Ethical Investing is hardly a new phenomenon; individuals and organisations have been considering ethical criteria as part of the process of capital allocation for many years. Indeed, the history of ethical investing dates back to at least 1758 when the Quakers ruled out investing in the slave trade. For many years, ethical investing was the domain of the religious. Everyone will have their own reasons for becoming an ethical investor: here are mine.
The trail-blazer of socially responsible investment in Australia was August Investments, a small fund started in 1981 and still in operation today. They were one of the founders of the well-known (and larger) fund managers, Australian Ethical Investment. Today, it seems like just about every major fund manager offers an “Ethical” option, although investors would do well to investigate what ethics, exactly, are guiding their managers.
There are three main types of ethical investing:
1) Positive contribution – favouring a company because its activities make society better
2) Negative screen – excluding a company because its activities hurt society
3) Comparative superiority – favouring a company over a similar company, because, in comparison, it is better for or less harmful to society.
This website has two purposes. One is to encourage people to invest in accordance with their own ethics, and the other is to encourage financial advisers and fund managers to do their jobs with integrity to their clients. The current fee structure of the majority of financial advisers and fund managers is fundamentally flawed. For example, many financial advisors receive ongoing commissions for putting their clients’ money into certain funds, regardless of the performance of the funds. Big funds like to advertise low fees because as a fund grows in size, the fees usually reduce as a percentage of funds managed. But what they don’t mention on their promotional material is that size comes with obvious disadvantages. To quote Warren Buffett; “I killed the Dow. You ought to see the numbers. But I was investing peanuts then. It’s a huge structural advantage not to have a lot of money…”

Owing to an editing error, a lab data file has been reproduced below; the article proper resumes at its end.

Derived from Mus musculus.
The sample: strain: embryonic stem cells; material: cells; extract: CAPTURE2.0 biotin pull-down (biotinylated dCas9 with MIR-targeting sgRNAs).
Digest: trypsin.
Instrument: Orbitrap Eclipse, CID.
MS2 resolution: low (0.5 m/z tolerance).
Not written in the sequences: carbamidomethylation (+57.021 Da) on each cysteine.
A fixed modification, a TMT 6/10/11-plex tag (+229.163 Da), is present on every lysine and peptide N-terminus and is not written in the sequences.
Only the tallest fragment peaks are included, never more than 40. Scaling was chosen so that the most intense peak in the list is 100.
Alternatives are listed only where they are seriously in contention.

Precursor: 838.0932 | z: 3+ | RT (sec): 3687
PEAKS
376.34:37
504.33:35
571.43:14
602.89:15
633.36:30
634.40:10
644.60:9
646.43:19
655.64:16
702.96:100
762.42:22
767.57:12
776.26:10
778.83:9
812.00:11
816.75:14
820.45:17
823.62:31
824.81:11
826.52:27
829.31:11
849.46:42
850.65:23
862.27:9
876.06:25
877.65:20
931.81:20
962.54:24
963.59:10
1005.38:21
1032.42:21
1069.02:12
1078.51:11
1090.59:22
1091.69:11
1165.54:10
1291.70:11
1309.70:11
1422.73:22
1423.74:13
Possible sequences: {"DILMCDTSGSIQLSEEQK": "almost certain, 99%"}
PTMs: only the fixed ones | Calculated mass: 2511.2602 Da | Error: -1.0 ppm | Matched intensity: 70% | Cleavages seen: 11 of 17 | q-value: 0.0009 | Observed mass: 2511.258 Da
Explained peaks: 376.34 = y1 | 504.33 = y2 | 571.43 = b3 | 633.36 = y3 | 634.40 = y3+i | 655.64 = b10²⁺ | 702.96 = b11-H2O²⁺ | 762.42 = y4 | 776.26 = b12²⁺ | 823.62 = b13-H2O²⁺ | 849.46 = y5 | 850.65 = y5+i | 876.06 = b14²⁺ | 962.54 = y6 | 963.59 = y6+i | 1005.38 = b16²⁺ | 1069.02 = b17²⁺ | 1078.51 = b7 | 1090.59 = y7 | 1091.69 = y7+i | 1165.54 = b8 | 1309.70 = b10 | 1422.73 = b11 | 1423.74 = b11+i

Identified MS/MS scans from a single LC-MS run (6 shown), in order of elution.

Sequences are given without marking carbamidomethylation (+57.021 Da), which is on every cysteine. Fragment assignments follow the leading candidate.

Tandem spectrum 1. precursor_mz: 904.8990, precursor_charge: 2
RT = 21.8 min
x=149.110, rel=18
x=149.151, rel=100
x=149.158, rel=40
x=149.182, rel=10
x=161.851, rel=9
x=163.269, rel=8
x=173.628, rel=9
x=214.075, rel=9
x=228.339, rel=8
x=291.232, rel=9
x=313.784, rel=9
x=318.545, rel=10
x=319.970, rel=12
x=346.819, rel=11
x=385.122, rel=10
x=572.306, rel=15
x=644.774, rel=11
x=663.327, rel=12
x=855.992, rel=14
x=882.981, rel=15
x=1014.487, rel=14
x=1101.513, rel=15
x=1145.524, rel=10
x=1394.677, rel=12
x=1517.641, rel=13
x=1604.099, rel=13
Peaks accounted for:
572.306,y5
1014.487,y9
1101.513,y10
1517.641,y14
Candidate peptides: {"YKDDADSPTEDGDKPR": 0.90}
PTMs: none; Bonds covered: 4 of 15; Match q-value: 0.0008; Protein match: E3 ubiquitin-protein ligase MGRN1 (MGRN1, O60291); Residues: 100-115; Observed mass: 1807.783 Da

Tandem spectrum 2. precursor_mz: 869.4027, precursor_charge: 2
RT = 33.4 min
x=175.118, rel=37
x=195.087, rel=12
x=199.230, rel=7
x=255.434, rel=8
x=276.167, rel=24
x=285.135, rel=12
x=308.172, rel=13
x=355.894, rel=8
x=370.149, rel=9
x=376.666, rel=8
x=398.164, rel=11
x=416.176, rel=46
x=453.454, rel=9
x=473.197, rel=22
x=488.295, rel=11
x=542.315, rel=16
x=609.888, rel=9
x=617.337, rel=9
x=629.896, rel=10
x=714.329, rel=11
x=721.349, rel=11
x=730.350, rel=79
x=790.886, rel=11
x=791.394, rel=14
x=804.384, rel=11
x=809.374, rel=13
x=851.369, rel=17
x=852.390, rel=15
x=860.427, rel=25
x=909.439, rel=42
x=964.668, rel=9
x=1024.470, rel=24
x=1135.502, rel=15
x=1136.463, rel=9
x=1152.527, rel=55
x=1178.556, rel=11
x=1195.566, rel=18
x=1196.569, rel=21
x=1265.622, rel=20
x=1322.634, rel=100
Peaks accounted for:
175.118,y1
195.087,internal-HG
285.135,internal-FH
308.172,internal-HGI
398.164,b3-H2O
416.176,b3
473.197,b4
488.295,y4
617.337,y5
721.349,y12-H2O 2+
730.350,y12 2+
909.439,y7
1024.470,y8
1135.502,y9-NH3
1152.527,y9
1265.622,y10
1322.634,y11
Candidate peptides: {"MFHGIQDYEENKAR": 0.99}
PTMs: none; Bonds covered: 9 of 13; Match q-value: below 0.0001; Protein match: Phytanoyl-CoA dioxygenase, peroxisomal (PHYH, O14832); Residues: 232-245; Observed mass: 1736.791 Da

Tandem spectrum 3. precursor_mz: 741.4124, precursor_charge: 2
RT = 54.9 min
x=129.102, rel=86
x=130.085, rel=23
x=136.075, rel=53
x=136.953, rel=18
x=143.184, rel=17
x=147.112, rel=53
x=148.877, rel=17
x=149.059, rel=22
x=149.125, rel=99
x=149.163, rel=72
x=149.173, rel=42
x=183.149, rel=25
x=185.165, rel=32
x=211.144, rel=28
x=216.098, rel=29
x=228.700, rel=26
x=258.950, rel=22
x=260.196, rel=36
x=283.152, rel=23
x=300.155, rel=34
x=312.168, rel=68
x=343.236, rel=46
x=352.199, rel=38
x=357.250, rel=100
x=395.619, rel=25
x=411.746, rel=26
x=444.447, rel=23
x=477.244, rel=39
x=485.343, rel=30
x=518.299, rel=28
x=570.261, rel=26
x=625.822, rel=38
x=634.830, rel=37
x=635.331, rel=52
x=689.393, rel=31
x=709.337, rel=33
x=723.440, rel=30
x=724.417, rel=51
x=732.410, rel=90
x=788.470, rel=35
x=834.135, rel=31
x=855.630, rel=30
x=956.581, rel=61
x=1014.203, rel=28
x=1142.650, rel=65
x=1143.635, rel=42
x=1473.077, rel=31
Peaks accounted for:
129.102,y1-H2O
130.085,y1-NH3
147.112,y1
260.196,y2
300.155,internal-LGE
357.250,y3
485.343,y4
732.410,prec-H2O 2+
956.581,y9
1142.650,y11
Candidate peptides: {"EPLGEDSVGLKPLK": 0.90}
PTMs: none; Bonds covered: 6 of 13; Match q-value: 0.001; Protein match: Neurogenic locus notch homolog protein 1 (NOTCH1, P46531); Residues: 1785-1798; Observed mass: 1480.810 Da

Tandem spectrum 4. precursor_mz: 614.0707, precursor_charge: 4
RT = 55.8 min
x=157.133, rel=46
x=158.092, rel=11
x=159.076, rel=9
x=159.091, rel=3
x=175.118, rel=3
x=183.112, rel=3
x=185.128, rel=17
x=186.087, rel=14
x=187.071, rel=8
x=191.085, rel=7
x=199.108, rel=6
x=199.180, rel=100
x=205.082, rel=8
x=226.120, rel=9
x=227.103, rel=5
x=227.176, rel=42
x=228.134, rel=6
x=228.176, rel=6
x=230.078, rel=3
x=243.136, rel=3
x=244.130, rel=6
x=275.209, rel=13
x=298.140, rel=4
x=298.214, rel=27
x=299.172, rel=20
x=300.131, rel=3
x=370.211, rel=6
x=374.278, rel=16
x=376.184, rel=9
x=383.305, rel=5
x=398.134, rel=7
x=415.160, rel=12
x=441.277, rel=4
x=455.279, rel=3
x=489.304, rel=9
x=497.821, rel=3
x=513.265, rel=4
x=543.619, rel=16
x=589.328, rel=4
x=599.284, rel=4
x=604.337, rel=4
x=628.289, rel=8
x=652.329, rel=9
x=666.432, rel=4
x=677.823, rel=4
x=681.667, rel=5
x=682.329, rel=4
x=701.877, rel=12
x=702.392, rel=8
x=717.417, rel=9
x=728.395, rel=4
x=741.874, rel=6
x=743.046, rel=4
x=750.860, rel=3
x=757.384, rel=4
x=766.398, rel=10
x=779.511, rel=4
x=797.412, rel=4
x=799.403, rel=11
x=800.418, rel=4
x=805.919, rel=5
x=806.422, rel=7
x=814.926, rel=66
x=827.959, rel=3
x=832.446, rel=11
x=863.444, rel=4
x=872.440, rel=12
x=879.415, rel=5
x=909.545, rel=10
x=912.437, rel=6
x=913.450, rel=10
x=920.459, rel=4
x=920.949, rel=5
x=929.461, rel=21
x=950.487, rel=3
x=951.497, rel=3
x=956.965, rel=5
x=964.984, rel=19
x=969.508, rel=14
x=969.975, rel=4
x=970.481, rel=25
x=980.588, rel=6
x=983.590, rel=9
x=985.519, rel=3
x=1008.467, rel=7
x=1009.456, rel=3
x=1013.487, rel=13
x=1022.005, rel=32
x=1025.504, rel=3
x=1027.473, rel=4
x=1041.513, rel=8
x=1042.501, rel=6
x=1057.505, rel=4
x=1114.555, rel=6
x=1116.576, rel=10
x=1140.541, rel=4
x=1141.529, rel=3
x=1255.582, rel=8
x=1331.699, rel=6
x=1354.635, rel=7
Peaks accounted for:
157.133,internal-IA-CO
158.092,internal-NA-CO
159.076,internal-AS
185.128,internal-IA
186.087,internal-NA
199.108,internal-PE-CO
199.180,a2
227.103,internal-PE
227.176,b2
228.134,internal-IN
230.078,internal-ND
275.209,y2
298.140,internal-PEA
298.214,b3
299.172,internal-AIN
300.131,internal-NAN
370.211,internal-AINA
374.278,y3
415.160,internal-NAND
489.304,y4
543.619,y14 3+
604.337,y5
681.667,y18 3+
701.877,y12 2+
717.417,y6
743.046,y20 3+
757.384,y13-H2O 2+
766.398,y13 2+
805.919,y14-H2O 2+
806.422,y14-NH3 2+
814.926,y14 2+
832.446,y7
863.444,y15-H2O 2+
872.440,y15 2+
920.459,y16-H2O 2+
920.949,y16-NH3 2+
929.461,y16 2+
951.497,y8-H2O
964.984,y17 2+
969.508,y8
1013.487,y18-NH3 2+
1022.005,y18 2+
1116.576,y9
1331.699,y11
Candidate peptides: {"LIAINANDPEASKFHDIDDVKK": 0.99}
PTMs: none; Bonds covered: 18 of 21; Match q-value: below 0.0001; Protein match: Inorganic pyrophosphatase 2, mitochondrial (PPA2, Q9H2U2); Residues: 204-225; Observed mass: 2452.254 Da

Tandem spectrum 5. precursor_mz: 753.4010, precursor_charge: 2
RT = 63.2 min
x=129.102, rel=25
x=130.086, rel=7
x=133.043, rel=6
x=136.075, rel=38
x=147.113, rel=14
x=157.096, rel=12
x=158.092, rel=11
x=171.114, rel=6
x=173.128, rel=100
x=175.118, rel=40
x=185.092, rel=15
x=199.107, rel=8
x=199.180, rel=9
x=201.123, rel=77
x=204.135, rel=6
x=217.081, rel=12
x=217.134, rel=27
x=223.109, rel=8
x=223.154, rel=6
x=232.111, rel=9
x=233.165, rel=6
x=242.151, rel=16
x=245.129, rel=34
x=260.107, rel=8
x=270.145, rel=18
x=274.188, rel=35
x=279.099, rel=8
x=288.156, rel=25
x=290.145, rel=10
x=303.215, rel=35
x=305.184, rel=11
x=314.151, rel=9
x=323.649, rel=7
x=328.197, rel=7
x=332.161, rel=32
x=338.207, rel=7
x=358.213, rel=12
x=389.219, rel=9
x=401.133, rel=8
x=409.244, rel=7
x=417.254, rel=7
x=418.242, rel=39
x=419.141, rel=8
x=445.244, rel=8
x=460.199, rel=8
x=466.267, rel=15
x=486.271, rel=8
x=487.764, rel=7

If that’s not enough, Buffett’s views (which I happily adopt) on remuneration for funds managers are anathema to much of the funds management industry, especially those with the privilege of managing other people’s superannuation. In my view, funds managers who value integrity , should at the very least model their fee structure on Berkshire’s fee structure, namely; 0% management fees, 25% incentive fee above a 6% hurdle, and any deficiencies in earnings below the 6% carried forward.
But that’s enough pontificating. The Hypothetical Ethical Share Portfolio is my experiment in ethical investing; don’t hesitate to create your own. I hope that you’ll enjoy reading this site, and I encourage you to receive the newsletter or email me at firstname.lastname@example.org if you have anything to add.